What is a Verse Translation?

A verse translation maintains as closely as possible the rhythm and line length of the original work. The lines below from Shakespeare's Twelfth Night are written in a type of verse meter called iambic pentameter, or blank verse. *

Shakespeare’s Original Iambic Pentameter Lines

There is a fair behavior in thee, captain;       (11 syllables)

And though that nature with a beauteous wall    (10 syllables)

Doth oft close in pollution, yet of thee     (10 syllables)

I will believe thou has a mind that suits     (10 syllables)

With this thy fair and outward character.     (10 syllables)

        —Twelfth Night, Act 1, Scene 2

The ENJOY SHAKESPEARE verse translations also employ iambic pentameter. Notice that they syllable count is the same, and the rhythm follows the constraints imposed by the style of iambic pentameter that Shakespeare employed.


I sense a decent man inside you, captain.     (11 syllables)

And although nature often hides what's foul   (10 syllables)

Behind a lovely wall, I can have faith          (10 syllables)

That you, sir, have a mind that matches well   (10 syllables)

This fair and outward character I see.      (10 syllables)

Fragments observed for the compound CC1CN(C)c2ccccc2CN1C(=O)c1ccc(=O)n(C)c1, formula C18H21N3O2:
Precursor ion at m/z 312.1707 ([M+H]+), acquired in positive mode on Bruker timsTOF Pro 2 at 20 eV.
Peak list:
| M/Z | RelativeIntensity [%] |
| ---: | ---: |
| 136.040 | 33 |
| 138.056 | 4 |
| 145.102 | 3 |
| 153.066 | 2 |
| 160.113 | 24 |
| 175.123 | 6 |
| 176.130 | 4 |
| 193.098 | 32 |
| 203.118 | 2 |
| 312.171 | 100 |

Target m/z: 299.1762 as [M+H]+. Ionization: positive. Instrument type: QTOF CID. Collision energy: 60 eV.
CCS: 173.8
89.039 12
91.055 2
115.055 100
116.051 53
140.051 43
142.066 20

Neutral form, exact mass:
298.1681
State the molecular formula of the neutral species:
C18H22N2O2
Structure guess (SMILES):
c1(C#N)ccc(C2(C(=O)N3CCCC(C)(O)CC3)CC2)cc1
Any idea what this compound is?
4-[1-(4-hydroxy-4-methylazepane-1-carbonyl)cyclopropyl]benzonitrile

Prose translations, on the other hand, focus on capturing the literal meaning, without concern for the rhythm and structure of the original line. You will not sense a meter developing, and you will not feel like you are reading Shakespeare.

Prose Translation

You appear to be a decent person, captain, and although nature may hide inner corruption behind a beautiful exterior, I believe that you have a mind the matches your pleasant demeanor.

Simplified Prose Translation

Viola said, “You seem to be a decent man, captain. Although awful people can seem nice, I believe that your pleasant behavior means you are nice inside too.”

* For more information on Shakespeare's use of iambic pentameter, see the relate article "How Iambic Pentameter Works."

Or try this Wikipedia article on iambic pentameter or this one on blank verse.